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Hurricane Season 2024: What You Need to Know

Health Hub
Author name: Lee Health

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hurricane season graphic

Hurricane preparedness is a lot like preventive healthcare. Your annual exams, screenings, immunizations and more can help prevent health problems or find them early when they’re easiest to treat.

It’s the same with getting ready in advance of hurricane season. This year, national forecasters are predicting “above-normal” hurricane activity in the Atlantic basin year. Whatever the weather brings, preparation remains key when it comes to your health and medical needs. 

The return of La Niña and near-record ocean temperatures in the Atlantic Ocean are among the key drivers of a concerning forecast, experts say. The hurricane season started on June 1 and ends November 30.

First things first: Know the locations of special care shelters 

Larry Antonucci, M.D., MBA and President & CEO of Lee Health, says a key component of preparing for hurricane season is determining if you or your loved ones need access to a special care shelter.

“Lee Health hospitals and facilities are not hurricane shelters,” Dr. Antonucci says. “If you or a loved one requires assistance that exceeds services provided at a general population shelter, you must preregister with Lee County Emergency Management.”

To do so, visit the Lee County Special Needs Program. The Special Needs Program is free to Lee County residents. The program provides shelter for people who live in a home and/or area that’s not safe from storm surges or wind and those who have no other safe place to go. It also provides transportation to a shelter for anyone who lacks the means to get there.

Medical supplies, prescriptions, and other essentials

“If a storm is approaching, be sure you have refills of your prescription medications and other essential medical supplies, like oxygen,” Dr. Antonucci says. “Florida law allows pharmacies to fill prescriptions in advance during hurricane warnings.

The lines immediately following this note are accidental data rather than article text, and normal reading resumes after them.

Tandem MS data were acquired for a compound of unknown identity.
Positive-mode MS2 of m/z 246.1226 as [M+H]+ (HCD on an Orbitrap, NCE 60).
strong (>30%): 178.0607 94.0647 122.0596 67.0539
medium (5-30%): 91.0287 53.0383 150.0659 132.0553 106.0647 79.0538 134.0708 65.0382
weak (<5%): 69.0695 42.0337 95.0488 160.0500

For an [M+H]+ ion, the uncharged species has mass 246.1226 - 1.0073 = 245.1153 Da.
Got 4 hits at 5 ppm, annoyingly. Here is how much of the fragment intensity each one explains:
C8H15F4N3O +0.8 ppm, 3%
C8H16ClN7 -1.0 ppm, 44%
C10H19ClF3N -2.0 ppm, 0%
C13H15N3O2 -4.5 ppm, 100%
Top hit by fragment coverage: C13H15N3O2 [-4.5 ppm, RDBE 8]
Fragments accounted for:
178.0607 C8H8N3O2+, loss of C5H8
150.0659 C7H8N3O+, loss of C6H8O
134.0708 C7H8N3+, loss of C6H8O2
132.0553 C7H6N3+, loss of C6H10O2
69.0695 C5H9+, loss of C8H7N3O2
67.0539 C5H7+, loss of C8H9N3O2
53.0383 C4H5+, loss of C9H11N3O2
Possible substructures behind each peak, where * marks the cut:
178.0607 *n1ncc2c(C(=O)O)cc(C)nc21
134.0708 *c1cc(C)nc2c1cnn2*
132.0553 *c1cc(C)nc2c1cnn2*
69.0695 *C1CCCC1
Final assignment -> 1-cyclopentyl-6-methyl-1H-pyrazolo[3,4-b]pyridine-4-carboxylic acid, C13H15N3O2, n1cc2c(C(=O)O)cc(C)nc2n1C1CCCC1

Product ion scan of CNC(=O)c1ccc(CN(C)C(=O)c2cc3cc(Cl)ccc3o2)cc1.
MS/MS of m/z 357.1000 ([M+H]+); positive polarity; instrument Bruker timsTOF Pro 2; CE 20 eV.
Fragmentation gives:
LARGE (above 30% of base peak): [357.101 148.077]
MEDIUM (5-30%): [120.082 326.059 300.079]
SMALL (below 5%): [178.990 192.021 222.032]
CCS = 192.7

WATCH HEALTH MATTERS: Medical supplies for a hurricane kit

“Think ahead, too, about preserving refrigerated drugs, like insulin, in case the power goes out – be sure you have enough ice to keep them cool for several days. If you have questions about your drug’s safety following a storm and power outage, contact poison control for assistance.”

If you choose to stay home and use a generator, be sure you know how to use it properly – generators are one of the leading causes of injury and death following a storm, Dr. Antonucci adds.

WATCH HEALTH MATTERS: Careful! Dangers of carbon monoxide from generators

Lee Health Emergency Management Hub can help you prepare

Lee Health’s Emergency Management Hub enables you to stay informed so you can prepare in the event of any disaster, including hurricanes.

You’ll find information and checklists on what to do before, during, and after a natural disaster or public health emergency.

Save money with tax-free hurricane supplies

Save money as you combine your storm kit with the sales tax holiday. Now through June 14, you can buy hurricane supplies like generators, batteries, and even pet food tax-free.

A second tax-free period will begin Aug. 24 and run through Sept. 6. 

For a list of tax-free items, go here.

2024 Hurricane Season: Lee Health Is ‘StormReady’ for You 

Of course, we can’t predict the future, but whatever this hurricane season brings, Lee Health’s StormReady program is ready to help.

The program helps arm our communities with the communication and safety skills needed to save lives and property before, during and after an event, according to Tashawna Gaines, Emergency Preparedness Manager for Lee Health. 

“The StormReady program is about preparing for our area’s increasing vulnerability to extreme weather and water events,” Tashawna says. “All Lee Health hospitals are certified as ‘StormReady’ by the National Oceanic and Atmospheric Administration. That means Lee Health has met a rigorous set of federal standards that help educate and prepare our communities on how to stay safe in a severe weather event.”

Learn more about Lee Health’s StormReady program here.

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